Buongiorno Italia! Bella Roma Part I

All roads lead to Rome, right?

Well, I'm pretty sure you can imagine, that during my semester abroad in Italy, I frequently went to Rome, not only because it's a beautiful city and I have never been there before, but also because one of my best friends was doing her semester abroad there. When brainstorming on what places I should recommend you, my first thought was 'Everything?!' and therefore, this will only be part one of my series about the beautiful Italian capital.

I was struggling with how to order the monuments and places to see, so I decided to simply start by telling you what I did on my first day ever in Rome. Rome has a pretty affordable and convenient public transport system. After my arrival, I dropped my bags at my friend's apartment and then we went on to the city.

Our first stop were the famous Spanish Steps, the Piazza di Spagna. I definitely recommend taking the subway there and then continue walking, as the monuments I mention today are quite close together. The Spanish Steps are actually just steps with a church at the top. No matter the weather or what time of the day, you can always expect tons of tourists to be there. I mean, it's Rome! On a sunny day, it feels as if millions of people were sitting on the steps, but keep in mind – eating is strictly forbidden on the steps (yes, even ice cream) and so shouting policemen are often the background noise.


If you continue your way, just after a few minutes you'll arrive at the even more famous Fontana Di Trevi. If you thought there were many people at the Spanish Steps, you'd get surprised that there are even more there. It is said that throwing coins over your left shoulder into the fountain brings luck, so I was hoping for good exam results. As you can imagine, many people throwing in their money leads to the fountain being filled with cash, which is the reason why the fountain is emptied a few times a week. The money is used for various kinds of charity.

Our next stop was the Pantheon, a former Roman temple, that is now a church. If you made it until here, you have definitely deserved a little rest, and what kind of break is better than an ice cream break? My secret tip, just around the corner, is one of the best Gelateria's I've ever been to, called Punto Gelato. The orange and kiwi ice cream was just outstanding!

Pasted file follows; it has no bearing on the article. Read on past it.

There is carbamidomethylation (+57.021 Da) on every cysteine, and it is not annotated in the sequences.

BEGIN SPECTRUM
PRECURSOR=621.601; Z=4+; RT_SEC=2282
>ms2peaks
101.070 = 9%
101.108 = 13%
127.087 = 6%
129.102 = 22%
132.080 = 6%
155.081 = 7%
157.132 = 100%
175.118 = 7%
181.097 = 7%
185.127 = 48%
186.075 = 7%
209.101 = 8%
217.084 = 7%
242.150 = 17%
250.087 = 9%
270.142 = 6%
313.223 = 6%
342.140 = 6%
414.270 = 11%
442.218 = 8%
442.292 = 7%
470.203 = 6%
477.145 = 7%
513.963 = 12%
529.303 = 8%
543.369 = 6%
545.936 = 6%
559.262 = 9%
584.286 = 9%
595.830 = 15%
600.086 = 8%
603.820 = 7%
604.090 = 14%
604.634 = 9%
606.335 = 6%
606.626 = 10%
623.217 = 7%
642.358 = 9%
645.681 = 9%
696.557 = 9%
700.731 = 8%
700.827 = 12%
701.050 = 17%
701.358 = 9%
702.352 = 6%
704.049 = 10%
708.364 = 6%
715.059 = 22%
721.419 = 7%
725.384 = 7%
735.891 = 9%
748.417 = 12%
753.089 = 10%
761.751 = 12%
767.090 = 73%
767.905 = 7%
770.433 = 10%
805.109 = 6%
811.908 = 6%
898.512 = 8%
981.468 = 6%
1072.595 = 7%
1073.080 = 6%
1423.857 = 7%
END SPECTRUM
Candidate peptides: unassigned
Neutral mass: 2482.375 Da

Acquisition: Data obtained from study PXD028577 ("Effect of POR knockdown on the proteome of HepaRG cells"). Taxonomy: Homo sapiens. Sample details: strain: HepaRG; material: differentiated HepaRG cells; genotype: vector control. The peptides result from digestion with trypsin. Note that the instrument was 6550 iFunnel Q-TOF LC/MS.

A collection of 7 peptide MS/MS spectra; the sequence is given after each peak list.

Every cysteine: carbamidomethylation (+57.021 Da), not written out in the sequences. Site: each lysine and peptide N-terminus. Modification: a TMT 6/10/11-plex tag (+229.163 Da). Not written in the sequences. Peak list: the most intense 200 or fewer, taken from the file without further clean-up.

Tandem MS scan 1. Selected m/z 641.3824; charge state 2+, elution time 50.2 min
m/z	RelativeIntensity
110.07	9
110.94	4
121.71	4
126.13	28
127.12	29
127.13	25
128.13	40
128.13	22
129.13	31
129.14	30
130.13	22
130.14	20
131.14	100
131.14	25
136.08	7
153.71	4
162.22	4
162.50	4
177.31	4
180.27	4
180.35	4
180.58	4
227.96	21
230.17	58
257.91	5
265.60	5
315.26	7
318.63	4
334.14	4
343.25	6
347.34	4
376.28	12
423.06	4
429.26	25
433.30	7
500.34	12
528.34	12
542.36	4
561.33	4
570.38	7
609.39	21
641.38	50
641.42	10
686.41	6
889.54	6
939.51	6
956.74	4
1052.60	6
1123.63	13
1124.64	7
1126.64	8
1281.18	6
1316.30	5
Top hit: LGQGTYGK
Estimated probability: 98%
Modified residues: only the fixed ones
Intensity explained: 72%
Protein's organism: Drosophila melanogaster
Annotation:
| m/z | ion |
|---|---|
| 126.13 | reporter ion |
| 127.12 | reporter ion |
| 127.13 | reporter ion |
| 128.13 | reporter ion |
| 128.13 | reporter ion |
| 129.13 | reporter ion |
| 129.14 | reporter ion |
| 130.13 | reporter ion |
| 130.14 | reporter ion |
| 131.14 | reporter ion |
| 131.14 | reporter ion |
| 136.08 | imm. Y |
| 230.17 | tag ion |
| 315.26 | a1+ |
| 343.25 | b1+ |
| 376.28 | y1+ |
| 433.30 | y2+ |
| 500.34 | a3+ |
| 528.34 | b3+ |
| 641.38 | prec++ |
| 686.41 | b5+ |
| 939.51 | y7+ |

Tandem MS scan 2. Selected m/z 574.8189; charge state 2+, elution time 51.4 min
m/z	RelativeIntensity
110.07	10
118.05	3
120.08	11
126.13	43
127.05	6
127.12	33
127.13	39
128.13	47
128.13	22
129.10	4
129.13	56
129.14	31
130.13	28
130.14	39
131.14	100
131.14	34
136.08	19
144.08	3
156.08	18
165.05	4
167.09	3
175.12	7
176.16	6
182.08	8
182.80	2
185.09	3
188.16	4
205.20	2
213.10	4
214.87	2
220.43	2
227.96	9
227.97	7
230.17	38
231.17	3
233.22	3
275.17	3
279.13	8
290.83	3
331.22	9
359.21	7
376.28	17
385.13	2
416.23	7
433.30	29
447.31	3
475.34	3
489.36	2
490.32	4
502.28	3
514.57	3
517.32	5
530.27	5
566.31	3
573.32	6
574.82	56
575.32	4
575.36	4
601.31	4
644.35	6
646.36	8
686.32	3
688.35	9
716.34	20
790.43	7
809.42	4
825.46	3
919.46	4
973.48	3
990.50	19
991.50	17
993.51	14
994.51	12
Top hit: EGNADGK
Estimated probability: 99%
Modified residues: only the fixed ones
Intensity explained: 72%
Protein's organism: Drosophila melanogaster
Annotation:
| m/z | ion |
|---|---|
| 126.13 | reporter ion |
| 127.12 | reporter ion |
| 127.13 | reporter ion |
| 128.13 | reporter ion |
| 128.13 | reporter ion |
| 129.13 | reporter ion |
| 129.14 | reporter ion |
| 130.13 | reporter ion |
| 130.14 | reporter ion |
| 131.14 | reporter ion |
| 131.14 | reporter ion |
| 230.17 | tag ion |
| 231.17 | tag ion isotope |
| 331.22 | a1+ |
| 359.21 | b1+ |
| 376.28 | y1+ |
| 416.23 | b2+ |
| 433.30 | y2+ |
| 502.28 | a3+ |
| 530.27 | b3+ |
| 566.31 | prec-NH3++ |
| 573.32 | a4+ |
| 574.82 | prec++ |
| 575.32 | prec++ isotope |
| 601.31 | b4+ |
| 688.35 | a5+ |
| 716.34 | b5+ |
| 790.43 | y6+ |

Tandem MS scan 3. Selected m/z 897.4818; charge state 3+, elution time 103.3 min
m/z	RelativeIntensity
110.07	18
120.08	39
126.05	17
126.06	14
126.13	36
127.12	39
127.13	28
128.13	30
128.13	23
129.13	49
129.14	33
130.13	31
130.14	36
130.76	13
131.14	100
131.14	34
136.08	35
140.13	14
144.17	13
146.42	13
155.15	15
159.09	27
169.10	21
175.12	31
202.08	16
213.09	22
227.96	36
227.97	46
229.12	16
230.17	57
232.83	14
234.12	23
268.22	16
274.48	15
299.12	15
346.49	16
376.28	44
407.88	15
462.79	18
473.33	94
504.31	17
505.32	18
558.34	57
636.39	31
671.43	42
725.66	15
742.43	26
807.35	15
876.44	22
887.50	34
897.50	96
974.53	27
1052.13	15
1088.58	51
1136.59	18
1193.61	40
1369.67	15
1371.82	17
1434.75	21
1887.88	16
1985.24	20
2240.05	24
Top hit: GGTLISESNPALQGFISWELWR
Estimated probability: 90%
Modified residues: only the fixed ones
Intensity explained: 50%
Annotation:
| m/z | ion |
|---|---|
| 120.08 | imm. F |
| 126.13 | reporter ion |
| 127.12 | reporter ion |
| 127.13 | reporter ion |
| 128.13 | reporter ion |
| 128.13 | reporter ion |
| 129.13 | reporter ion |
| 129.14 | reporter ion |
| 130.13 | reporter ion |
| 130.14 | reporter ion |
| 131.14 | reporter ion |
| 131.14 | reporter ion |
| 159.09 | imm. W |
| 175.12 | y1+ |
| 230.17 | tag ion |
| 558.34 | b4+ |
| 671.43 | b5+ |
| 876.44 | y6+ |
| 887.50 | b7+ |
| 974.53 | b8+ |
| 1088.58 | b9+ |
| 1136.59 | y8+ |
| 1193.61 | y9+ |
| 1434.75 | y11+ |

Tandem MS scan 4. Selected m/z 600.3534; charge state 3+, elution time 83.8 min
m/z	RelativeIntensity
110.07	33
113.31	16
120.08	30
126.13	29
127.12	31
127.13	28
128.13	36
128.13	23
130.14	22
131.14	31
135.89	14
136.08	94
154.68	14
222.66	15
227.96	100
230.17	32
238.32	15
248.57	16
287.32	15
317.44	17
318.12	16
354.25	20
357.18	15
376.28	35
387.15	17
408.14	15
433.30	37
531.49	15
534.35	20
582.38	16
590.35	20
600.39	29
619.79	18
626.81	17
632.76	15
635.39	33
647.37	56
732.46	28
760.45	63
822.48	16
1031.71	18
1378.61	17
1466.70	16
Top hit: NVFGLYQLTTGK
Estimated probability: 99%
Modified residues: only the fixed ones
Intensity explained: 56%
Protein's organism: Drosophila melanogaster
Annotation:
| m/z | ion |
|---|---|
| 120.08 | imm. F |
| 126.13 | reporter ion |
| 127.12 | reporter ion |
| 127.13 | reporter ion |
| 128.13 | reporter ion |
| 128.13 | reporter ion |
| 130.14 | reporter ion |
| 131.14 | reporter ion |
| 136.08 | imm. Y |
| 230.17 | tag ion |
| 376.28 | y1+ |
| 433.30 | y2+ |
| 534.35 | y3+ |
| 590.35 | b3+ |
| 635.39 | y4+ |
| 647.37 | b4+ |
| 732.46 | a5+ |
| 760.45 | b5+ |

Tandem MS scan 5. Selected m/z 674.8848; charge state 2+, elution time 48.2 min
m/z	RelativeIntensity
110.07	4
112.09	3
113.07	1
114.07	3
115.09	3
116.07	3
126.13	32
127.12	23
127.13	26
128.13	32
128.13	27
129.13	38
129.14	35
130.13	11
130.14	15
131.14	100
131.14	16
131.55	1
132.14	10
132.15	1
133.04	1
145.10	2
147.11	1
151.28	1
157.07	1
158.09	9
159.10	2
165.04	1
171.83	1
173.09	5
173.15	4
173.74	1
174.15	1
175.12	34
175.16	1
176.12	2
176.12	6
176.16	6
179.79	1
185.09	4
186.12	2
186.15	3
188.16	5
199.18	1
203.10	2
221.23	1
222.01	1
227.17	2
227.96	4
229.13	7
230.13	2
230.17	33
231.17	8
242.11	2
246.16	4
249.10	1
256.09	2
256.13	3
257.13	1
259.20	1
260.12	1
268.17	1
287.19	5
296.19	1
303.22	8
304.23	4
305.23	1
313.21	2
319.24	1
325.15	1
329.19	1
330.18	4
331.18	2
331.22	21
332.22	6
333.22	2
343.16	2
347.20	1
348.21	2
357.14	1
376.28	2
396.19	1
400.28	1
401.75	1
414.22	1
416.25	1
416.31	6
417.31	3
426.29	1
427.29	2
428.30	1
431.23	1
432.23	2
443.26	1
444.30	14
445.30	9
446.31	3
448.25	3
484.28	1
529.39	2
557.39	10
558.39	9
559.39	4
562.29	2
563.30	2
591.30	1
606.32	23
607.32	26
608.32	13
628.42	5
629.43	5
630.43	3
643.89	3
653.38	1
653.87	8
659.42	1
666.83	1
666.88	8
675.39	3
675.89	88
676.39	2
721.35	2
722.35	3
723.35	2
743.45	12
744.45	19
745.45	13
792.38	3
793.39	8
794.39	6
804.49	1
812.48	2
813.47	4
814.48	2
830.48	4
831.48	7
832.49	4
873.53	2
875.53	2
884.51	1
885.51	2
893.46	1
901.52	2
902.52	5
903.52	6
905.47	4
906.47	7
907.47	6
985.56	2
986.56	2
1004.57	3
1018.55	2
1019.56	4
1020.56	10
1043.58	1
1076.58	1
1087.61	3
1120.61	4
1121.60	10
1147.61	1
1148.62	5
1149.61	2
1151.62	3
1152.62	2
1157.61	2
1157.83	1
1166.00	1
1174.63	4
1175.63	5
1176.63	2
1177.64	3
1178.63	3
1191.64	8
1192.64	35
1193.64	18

If you don't want to eat that ice cream at the Pantheon, just a few metres on you'll find Piazza Navona, with the famous Fontana dei Quattro Fiumi, the Fountain of Four Rivers. You might have realised by now that in Rome you can't walk more than 5 metres without finding a new monument, famous church or other kinds of sightseeing attraction. And isn't that beautiful?

Rome's main attraction might be the Colosseo, but on the way there I suggest you make a quick stop at Piazza Venezia, named after the Palace next to it. The white building is definitely impressive and should not be missing on your list of places to go. But now on to the Colosseo. I know we've all seen pictures of it, but standing in front of it is definitely a difference. Knowing it's been here for centuries and still standing strong is just incredible. There are various points from where you can take your picture, but sadly due to constructions of a new subway line, I was constrained. Also, going inside should be on your list, but unfortunately the queue was always so long, we opted not to go in. Next to it, there's also the Foro Romano, remains of old Roman houses, but as we knew we would be heading to Naples and Pompeii soon after, we decided a look from above should be enough.


Another beautiful place in the city that fits perfectly in this schedule is the Piazza del Popolo, where one of the main shopping streets of the cities stars, and also the Villa Borghese, a beautiful park in the city centre, are located, but I will tell you more about that park in the next part of this Rome-Guide. The place is famous for its two twin churches and the obelisk in the middle of the place. You will always find someone making music there, and it's always packed with tourists.

Attention on the rose-scam: People will try hand you a rose, and as soon as you grab it they will claim you have to pay for it, our way of avoiding it? Always saying you're allergic. It's the easiest way to avoid these people.

Honestly, writing this blog post has brought back so many great memories, and looking at these pictures, remembering how I was dying at 40 degrees makes me wish for summer so bad. I can't wait to tell you more about this beautiful city and all the other places I've been to during my 6 months in Italy, definitely one of my favourite countries.